As was stated by other members, there are advantages from starting a production company. If you are planning on doing more than one production it might be something that you should consider. From a tax prerspective, consult with an accountant. There are tax benefits from having a company established.

In Texas for example, you can receive assitance from the state if you are a film production company. They actually have an office that deals with film related stuff. I would expect that New York would have the same sort of government related office.

Good luck and let us know how your business develops.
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Old October 1st, 2002, 05:09 PM   #6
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One thought, maybe warning.

If you derive income from your DV activities you are a business as far as the IRS is concerned (unless your income is so small that it qualifies as a "hobby"). This has advantages and disadvantages.

The disadvantage is that you are liable for federal tax, including the "self-employment" tax -- your own social security and medicare contributions. These add up fast.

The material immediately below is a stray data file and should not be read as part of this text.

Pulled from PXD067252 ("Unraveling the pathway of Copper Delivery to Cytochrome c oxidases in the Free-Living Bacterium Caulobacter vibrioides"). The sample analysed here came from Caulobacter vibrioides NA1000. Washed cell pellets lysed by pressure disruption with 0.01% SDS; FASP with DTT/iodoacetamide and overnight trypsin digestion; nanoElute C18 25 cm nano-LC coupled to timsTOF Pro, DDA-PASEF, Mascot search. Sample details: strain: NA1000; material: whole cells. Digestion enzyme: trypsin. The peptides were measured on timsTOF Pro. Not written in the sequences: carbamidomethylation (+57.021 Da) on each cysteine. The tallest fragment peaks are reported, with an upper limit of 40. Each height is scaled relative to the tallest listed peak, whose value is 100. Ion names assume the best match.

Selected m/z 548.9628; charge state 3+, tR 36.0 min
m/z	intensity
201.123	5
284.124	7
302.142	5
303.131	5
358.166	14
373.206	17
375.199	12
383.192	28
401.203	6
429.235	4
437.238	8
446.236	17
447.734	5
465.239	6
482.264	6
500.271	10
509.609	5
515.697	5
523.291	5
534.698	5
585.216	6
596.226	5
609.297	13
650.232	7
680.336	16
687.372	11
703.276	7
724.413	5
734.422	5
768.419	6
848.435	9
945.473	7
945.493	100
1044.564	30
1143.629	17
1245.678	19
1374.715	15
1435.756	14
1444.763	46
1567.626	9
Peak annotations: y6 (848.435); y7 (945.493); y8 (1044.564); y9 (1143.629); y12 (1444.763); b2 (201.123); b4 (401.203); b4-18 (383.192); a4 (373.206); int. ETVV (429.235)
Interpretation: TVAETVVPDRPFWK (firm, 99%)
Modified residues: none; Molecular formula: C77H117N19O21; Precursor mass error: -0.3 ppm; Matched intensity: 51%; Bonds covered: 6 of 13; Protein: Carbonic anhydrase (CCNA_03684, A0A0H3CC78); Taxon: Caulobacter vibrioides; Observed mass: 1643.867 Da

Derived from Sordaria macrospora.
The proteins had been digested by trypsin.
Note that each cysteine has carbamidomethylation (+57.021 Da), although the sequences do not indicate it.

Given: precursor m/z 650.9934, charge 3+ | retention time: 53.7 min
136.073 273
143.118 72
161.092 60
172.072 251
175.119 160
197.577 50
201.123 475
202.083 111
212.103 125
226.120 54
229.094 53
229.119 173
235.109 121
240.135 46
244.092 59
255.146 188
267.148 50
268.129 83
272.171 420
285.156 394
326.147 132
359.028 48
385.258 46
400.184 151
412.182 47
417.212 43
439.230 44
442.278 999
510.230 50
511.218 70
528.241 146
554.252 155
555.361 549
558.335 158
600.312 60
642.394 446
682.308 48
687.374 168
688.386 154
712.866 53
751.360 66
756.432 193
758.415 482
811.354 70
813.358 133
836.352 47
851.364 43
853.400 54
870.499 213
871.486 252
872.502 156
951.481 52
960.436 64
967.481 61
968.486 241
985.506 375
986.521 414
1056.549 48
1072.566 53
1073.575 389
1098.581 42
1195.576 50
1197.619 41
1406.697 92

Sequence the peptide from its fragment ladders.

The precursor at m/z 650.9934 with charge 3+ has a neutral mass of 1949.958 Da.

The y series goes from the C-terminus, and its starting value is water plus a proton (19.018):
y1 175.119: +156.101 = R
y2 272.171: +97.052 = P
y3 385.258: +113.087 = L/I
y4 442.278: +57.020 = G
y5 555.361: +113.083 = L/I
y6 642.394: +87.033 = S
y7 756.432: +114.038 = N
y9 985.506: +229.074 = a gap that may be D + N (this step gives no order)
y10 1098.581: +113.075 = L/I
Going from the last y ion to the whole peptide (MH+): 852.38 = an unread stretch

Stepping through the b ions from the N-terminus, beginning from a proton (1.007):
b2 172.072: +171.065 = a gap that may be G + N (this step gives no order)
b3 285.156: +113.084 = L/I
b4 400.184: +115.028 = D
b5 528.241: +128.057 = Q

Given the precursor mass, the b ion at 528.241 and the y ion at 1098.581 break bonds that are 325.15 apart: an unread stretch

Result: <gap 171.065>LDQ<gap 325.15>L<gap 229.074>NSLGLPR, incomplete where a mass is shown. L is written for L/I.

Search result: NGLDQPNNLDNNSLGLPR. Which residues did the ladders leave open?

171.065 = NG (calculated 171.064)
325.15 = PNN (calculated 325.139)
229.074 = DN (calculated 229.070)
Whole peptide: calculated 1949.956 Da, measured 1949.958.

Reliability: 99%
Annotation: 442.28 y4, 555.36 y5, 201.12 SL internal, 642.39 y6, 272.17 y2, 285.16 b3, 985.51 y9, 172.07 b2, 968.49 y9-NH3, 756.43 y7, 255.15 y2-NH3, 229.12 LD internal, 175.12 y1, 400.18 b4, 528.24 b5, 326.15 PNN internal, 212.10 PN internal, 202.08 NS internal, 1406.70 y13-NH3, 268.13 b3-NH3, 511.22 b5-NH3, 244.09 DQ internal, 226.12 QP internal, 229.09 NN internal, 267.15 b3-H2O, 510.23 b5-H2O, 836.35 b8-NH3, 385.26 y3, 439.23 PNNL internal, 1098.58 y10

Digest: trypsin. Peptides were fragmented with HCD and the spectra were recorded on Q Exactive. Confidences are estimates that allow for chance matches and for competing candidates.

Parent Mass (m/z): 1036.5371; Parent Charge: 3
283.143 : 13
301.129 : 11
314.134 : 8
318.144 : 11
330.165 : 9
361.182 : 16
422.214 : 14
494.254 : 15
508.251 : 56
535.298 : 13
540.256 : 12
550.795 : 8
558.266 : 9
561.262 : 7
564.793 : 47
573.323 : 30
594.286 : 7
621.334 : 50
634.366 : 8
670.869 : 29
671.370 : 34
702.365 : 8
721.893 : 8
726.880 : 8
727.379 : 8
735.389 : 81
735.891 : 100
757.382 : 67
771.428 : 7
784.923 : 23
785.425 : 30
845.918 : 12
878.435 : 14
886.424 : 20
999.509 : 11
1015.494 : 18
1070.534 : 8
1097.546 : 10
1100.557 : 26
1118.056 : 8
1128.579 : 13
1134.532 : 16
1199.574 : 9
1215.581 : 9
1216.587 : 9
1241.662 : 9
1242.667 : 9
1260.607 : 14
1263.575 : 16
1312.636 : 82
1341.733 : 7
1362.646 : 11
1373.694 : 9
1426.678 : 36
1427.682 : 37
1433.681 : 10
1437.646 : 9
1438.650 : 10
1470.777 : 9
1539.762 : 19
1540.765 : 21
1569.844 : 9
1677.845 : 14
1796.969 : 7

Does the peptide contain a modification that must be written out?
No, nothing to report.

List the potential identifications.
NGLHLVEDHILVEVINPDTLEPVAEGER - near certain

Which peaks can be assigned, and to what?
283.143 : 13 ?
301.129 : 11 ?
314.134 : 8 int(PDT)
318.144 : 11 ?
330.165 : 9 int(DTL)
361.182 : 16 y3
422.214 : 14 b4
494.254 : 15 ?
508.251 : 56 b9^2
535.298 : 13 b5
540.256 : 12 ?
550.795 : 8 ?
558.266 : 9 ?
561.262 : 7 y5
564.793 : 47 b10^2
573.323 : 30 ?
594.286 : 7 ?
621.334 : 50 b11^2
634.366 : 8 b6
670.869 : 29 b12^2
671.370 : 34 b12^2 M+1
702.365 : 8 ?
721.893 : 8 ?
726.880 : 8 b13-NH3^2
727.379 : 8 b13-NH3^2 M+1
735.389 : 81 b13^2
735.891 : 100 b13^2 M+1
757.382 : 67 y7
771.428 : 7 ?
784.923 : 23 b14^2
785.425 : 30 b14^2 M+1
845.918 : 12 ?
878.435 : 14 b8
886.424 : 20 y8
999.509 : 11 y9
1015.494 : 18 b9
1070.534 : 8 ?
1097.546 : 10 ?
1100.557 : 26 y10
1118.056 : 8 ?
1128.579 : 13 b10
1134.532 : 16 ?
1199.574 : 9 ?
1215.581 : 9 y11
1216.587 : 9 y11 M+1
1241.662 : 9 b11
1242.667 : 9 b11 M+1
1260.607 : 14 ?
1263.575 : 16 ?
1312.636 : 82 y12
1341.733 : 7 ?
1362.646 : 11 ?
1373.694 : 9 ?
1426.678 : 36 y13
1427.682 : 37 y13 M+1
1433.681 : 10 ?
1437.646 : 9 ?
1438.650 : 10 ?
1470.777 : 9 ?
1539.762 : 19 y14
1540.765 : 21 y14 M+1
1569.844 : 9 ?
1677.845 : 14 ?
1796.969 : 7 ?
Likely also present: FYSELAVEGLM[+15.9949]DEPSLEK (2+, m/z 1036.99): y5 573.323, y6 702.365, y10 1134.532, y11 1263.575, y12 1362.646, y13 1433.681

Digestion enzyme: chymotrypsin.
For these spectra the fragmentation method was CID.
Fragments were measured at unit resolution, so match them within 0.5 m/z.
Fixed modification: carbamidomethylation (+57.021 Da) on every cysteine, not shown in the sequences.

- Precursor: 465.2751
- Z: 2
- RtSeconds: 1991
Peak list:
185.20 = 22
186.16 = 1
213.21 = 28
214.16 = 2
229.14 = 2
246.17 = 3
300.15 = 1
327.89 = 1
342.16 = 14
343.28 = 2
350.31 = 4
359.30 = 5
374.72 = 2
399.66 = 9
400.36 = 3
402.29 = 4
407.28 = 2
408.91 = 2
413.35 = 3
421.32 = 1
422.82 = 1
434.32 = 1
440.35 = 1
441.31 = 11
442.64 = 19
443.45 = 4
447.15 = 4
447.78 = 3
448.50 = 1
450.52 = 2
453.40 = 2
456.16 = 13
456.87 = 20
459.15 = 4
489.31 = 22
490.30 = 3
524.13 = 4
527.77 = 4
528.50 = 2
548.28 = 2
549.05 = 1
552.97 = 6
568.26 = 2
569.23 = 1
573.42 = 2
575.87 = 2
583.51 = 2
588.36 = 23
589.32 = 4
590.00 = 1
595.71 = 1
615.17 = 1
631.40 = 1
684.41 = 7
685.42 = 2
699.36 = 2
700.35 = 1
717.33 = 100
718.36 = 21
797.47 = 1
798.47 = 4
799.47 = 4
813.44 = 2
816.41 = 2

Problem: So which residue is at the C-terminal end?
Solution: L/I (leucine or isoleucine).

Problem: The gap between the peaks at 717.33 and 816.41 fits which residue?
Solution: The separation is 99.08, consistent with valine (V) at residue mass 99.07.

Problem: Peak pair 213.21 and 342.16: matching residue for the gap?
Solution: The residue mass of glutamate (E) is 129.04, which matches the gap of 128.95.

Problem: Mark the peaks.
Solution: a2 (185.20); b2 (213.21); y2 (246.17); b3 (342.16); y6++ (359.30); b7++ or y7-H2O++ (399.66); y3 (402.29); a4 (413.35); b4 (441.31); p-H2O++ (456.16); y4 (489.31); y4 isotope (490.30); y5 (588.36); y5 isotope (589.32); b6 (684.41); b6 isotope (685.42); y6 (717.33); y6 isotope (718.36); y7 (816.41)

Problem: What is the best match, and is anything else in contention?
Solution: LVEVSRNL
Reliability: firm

The advantage is that you get to file a schedule C and deduct many of your production expenses as business expenses.

These tax issues require a hard look at what kind of company you might form and such considerations do drive people in one direction or another. You might consider consulting with your accountant, or if you don't have one, consider getting one.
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Old October 1st, 2002, 06:49 PM   #7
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It is easy to become a recognized business.

Go downtown and get a business license. Minimal cost for a small company with small revenue expectations.

Might have to file with the County too. And post your intent to do business under a ficticious name in the local paper.

Since you are not going to sell products, you don't need to worry about sales tax issues.

Hire your crew through a temp agency and you don't have to worry about all the paperwork, insurance (for them) and other problems (you have to confirm their right to work in the U.S.) and other related regulatory problems. etc. You can cut a deal with a local temp agency and reduce their override since you are bringing them the folks you want to hire. They don't have to recruit and they don't have to test em.